South Korea Reiterates UN Sanctions Compliance After Putin’s Gift to Kim Jong-unHyundai and Kia Report Increase in European Sales Fueled by SUV Demand

SEOUL — South Korea highlighted the importance of United Nations (UN) sanctions compliance by all member states, following reports of a luxury car gift from Russian President Vladimir Putin to North Korean leader Kim Jong-un. The statement was made by a foreign ministry spokesperson in a briefing on Tuesday, emphasizing Russia's obligation under UN sanctions resolutions against North Korea.

According to Yonhap News Agency, Kim Jong-un received the Russian-made luxury vehicle as a symbol of the special relationship between him and Putin. The gift comes after a rare summit between the two leaders in September last year, which led to expanded cooperation between the countries. This cooperation has raised suspicions of North Korea providing military support to Russia for its involvement in Ukraine, potentially in exchange for weapons technology.

The delivery of such a luxury vehicle to North Korea may contravene UN sanctions, which prohibit the supply and transfer of luxury goods to the country. The foreign ministry spokesperson, Lim Soo-suk, specified that the sanctions cover the direct and indirect provision, sale, or transfer of all transportation means to North Korea, spanning international trade classification codes 86 to 89, including luxury cars.

Lim further stated that South Korea will continue to collaborate with the international community to ensure the enforcement of UN Security Council sanctions against North Korea.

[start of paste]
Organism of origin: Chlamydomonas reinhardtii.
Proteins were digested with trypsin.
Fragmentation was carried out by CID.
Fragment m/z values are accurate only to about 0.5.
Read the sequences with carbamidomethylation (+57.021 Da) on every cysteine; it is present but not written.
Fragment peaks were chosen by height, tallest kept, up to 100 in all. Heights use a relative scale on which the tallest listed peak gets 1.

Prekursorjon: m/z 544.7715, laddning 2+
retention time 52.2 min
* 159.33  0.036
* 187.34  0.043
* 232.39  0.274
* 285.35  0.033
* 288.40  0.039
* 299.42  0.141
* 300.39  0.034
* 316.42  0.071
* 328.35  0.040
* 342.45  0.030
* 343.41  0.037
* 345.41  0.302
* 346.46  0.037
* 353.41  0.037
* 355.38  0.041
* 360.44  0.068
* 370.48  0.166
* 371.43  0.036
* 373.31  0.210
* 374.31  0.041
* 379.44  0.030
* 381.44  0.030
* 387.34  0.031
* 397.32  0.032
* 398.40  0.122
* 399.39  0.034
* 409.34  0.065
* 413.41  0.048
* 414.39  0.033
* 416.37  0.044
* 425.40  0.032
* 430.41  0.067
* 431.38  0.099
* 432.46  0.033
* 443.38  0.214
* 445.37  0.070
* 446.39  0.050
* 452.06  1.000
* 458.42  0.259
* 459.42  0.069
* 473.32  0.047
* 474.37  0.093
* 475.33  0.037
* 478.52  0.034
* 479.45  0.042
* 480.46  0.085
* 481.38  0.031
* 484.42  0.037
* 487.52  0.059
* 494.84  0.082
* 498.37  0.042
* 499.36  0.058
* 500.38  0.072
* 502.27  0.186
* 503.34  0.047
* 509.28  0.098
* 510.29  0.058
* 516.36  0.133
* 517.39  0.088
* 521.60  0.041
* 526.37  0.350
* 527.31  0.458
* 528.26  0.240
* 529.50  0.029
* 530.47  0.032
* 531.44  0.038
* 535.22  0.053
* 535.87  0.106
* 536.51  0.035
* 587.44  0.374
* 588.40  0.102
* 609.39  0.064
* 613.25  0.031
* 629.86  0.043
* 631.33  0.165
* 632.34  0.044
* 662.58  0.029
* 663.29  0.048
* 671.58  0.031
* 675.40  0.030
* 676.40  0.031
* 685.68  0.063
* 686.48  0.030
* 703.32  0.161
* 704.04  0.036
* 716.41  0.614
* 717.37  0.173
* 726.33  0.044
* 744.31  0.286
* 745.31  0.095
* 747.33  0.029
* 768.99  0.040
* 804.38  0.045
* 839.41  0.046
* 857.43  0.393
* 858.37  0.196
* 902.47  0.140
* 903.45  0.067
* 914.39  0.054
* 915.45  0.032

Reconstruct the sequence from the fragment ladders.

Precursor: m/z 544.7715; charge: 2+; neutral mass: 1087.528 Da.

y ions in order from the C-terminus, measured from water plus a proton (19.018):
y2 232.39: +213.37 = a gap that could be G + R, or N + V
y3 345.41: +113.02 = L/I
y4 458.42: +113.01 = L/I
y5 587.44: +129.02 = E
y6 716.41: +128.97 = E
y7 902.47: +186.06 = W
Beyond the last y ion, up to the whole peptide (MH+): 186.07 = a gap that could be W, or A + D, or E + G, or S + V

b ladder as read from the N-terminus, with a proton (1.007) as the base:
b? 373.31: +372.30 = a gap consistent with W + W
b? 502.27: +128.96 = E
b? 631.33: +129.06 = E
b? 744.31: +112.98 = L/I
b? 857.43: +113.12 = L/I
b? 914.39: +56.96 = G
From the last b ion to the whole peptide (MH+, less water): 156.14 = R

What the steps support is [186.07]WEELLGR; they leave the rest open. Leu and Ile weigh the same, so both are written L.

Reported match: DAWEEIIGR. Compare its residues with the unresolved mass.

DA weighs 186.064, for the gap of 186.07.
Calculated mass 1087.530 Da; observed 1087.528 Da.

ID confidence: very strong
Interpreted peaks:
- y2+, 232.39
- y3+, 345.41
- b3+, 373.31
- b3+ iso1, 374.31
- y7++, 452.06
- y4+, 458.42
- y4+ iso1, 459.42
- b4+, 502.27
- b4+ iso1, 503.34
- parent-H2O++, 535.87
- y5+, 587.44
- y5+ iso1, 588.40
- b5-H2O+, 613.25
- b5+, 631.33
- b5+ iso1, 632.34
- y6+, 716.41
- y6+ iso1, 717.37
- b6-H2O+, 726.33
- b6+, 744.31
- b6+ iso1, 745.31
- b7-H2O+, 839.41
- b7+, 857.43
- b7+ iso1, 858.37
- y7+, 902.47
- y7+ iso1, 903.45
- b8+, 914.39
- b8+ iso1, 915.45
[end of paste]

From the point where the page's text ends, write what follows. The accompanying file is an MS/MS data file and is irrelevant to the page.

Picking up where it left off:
SEOUL - Hyundai Motor Co. and its affiliate Kia Corp. experienced a 1.2 percent increase in their European sales in January, compared to the same period last year, driven largely by the popularity of their SUV models. The automotive companies revealed on Tuesday that they sold a total of 86,525 vehicles in Europe in January, an increase from 85,466 units a year earlier, citing data from the European Automobile Manufacturers' Association.

According to the companies, their market share in the European passenger vehicle sector was 8.5 percent last month, a slight decrease from 9.4 percent a year ago. They ranked fourth in sales volume behind Volkswagen Group, which held a 25.4 percent share, Stellantis with 18 percent, and Renault Group at 9.2 percent. Hyundai's Tucson and Kona SUVs, along with their gasoline hybrid versions, were highlighted as the best-selling models, though specific figures for Kia's models were not disclosed. This report comes in a context where vehicle sales across Europe saw an 11.5 percent increase in February, reaching 1,015,381 units up from 911,036 in the previous year.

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